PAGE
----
The Indian American scientist worked on projects Cassini (a mission to Saturn) and GRAIL (a pair of formation flown spacecraft to the Moon). Mohan told Florida Today that her feeling of exhilaration is bittersweet because it will signal the end of their time on the project and with the team. “It’s sort of like that where you’ve been working on something day in and day out for seven to eight years and now you’re coming up on the series finale and for better or worse after that day it’s done and you’re not going to be working on it anymore after landing day regardless of what the outcome is.”
Rocking a bindi in the control room, Mohan picked up quite a few cheers from fans on social media. Netizens noticed her bindi and took to Twitter in appreciation. “I wore a bindi through primary school and got bullied, physically bullied for it,” Anuradha Damale wrote on Twitter from London. “Swati Mohan in mission control, thank you.”
Less obvious was the dyed braid in her hair she wore for the historic event, but it also made it online, “EDL (NASA’s acronym for Entry, Descent and Landing) family voted and I drew the straw for dyeing my hair per their request for landing day. 7 hours to entry. At JPL and ready to go!”
Netizens also flooded social media with congratulatory remarks.”Dr. Swati Mohan has inspired a new generation of scientists today,” wrote astrophysicist Karan Jani, who made the Forbes 30under 30 list in 2017.
Even today Mohan has a strong connection with Bengaluru, and has been visiting India regularly. “I was born in Bangalore, but moved to the United States when I was a year old. My parents still have a house in Bangalore, and spend a part of every year there,” reveals Dr. Mohan to The Guardian. And that is not all, as like any big Indian family, hers is close knit. “I do have a lot of extended family (cousins, aunts and uncles) still in Bangalore, and other parts of India,” adds this mother of two daughters. Dr. Mohan’s husband Santhosh is a pediatric infectious disease doctor and a microbiologist, and his family is also from Bengaluru.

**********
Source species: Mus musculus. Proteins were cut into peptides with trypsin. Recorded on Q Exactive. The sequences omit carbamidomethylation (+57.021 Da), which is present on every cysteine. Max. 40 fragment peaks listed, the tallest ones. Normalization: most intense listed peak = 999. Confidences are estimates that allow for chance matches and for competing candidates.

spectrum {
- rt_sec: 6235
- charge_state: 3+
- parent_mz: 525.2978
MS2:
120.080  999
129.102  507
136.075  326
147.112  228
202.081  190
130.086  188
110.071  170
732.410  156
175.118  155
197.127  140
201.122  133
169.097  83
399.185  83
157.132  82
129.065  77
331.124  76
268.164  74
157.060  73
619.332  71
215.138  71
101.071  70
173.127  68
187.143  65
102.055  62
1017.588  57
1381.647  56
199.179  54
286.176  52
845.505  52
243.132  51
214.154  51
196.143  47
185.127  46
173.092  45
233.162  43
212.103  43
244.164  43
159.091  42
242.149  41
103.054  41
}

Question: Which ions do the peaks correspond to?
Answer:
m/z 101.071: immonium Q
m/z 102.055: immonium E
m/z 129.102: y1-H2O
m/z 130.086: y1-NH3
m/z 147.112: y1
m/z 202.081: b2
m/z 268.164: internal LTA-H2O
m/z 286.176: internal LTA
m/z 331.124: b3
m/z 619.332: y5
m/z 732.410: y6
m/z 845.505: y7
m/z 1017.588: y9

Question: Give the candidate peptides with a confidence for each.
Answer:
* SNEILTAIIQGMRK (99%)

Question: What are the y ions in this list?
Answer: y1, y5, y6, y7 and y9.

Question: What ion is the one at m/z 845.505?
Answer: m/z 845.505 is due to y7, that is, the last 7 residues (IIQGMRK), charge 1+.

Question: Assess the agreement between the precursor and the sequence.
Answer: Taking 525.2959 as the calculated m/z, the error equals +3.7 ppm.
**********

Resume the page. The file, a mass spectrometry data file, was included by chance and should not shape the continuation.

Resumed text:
Anu Ghosh immigrated to the U.S. from India in 1999. Back in India she was a journalist for the Times of India in Pune for 8 years and a graduate from the Symbiosis Institute of Journalism and Communication. In the U.S., she obtained her Masters and PhD. in Communications from The Ohio State University. Go Buckeyes! She has been involved in education for the last 15 years, as a professor at Oglethorpe University and then Georgia State University. She currently teaches Special Education at Oak Grove Elementary. She is also a mom to two precocious girls ages 11 and 6.